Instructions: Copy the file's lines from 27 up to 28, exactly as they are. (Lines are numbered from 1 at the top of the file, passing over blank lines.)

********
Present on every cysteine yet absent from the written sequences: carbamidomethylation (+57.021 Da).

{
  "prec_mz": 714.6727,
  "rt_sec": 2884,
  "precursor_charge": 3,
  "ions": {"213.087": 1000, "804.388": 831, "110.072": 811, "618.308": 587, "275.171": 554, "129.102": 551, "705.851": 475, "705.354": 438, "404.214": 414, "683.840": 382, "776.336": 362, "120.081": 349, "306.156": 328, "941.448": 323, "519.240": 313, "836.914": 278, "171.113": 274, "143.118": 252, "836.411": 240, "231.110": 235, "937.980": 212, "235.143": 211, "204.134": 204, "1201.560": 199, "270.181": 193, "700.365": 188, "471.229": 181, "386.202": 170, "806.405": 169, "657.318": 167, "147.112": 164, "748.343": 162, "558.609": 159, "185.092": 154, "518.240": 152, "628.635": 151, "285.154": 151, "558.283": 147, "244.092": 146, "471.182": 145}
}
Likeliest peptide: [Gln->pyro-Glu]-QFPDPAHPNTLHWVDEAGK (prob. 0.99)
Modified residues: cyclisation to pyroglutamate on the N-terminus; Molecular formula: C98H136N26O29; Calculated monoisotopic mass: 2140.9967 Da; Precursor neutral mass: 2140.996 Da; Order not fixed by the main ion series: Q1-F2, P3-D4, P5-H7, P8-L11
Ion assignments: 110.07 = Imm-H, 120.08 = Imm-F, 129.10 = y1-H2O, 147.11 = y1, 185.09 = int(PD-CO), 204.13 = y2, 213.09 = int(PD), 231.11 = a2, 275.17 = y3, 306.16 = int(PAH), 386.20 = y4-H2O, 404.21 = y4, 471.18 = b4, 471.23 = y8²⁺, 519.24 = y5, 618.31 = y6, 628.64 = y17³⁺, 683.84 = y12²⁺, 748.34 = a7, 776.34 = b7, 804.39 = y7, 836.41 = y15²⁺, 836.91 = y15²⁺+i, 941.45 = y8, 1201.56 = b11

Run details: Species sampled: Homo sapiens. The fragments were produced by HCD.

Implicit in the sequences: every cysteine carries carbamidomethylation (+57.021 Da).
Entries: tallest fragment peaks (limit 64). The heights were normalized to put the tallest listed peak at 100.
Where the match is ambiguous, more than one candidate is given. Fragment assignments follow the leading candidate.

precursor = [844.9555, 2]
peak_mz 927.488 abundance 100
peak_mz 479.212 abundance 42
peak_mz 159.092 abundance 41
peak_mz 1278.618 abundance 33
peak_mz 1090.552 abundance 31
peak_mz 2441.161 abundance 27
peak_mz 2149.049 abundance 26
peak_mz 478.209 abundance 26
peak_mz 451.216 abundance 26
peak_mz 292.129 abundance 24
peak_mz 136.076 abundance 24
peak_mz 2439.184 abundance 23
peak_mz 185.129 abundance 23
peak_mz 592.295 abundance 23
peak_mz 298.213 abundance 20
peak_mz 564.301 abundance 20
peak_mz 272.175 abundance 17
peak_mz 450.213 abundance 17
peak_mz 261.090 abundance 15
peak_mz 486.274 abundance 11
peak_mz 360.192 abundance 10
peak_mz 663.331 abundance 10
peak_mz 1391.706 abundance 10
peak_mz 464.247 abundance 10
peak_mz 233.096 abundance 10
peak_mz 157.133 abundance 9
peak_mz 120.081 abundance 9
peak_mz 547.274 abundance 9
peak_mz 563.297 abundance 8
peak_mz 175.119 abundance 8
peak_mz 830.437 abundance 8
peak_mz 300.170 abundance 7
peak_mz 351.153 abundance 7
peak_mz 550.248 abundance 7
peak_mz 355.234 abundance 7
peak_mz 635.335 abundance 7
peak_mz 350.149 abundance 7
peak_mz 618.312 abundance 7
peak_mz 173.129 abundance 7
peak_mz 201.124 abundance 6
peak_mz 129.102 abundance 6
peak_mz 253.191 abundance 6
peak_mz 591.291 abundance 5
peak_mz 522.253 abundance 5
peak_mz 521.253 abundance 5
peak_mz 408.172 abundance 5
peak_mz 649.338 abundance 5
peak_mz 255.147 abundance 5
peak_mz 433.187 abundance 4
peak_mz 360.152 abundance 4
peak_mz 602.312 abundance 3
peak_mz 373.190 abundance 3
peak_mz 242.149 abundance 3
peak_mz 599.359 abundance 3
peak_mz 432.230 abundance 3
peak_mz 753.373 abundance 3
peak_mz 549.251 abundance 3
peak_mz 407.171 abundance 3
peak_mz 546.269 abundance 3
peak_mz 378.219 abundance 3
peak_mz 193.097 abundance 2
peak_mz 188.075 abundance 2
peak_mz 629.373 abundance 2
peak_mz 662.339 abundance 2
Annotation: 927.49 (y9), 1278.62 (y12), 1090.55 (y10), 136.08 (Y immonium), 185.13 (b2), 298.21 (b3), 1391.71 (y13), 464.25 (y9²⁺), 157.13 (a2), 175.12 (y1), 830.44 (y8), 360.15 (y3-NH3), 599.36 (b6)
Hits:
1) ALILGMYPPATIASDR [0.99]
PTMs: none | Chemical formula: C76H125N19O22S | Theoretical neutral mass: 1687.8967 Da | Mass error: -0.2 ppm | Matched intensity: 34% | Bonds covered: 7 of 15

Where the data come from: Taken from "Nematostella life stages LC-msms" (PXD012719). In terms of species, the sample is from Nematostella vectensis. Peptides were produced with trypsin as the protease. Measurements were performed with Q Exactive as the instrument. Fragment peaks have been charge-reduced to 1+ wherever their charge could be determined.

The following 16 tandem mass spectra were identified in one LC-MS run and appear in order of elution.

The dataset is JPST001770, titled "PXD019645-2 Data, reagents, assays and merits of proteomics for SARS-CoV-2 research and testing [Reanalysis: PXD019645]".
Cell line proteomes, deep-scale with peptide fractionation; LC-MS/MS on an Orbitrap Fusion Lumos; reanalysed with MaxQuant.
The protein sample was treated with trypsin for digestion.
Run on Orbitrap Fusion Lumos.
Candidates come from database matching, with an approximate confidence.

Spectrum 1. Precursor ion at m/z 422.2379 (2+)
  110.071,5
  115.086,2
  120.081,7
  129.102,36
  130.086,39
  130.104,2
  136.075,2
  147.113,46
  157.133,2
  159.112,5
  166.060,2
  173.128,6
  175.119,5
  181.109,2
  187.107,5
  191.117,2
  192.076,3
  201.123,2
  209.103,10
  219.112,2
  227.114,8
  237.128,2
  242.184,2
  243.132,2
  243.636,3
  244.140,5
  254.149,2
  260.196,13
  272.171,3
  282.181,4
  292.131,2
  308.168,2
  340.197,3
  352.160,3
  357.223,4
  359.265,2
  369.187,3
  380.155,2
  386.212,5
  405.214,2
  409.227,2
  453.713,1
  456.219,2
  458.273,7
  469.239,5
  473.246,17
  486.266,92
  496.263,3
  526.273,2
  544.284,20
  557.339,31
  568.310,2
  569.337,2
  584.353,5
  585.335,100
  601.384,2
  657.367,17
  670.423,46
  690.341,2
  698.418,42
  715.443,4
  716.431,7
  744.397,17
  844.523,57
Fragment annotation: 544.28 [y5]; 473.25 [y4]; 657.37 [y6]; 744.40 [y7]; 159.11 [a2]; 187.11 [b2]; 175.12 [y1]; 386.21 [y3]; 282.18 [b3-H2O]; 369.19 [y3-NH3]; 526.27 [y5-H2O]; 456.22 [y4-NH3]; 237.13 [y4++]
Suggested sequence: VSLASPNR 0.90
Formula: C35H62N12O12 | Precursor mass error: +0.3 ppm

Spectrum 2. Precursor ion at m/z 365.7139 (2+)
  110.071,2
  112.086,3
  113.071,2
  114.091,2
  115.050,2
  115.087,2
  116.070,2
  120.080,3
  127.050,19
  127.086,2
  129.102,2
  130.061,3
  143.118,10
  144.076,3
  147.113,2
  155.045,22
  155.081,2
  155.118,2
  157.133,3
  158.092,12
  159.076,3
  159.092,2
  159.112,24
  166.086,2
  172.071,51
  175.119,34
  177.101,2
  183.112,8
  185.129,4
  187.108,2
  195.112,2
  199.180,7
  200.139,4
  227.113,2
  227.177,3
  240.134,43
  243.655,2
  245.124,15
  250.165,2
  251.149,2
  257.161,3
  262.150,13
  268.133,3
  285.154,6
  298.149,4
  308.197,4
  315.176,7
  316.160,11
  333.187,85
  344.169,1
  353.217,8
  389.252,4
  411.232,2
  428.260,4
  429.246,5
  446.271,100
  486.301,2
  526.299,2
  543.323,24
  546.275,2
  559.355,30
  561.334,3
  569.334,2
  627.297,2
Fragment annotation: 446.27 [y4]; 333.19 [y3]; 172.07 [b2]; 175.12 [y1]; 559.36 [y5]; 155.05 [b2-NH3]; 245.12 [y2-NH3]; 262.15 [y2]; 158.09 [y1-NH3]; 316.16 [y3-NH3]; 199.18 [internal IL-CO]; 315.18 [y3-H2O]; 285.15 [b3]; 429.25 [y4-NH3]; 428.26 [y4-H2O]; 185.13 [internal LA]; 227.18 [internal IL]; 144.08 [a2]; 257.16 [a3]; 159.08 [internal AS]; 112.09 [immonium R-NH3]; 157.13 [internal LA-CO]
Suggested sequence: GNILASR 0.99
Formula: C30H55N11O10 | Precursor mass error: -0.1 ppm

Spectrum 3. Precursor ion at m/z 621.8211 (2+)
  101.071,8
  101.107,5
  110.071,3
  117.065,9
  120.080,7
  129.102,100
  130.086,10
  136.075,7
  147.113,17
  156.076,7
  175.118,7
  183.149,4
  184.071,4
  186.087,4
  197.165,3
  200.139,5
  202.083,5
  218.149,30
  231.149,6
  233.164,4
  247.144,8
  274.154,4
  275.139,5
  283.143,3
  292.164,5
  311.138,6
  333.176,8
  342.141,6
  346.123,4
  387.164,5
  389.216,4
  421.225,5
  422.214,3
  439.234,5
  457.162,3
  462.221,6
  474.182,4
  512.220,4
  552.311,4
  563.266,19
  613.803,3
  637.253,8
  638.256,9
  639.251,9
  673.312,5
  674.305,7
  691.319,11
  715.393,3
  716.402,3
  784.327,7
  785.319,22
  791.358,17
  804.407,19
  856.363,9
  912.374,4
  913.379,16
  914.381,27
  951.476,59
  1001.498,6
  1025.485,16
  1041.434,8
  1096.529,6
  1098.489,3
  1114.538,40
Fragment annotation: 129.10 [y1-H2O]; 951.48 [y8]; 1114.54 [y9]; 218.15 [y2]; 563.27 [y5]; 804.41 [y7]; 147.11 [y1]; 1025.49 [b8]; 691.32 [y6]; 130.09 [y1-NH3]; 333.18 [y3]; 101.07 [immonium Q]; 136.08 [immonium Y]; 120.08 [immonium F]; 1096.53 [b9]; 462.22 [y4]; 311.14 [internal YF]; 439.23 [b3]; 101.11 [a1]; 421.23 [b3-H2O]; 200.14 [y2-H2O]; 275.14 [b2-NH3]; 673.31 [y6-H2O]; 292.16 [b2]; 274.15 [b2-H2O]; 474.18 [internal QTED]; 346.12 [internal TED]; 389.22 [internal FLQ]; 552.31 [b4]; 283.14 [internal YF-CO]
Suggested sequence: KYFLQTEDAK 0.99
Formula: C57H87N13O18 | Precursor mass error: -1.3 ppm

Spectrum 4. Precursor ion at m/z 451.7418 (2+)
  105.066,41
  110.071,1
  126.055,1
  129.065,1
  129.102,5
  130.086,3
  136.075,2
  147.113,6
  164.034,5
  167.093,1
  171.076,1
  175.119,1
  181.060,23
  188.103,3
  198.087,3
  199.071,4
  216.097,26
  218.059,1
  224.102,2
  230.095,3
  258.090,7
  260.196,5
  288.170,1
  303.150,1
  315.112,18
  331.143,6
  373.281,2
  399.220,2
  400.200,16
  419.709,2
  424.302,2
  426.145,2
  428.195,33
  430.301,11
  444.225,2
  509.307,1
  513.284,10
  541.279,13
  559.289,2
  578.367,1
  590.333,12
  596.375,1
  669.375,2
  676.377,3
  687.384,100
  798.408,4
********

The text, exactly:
peak_mz 2439.184 abundance 23
peak_mz 185.129 abundance 23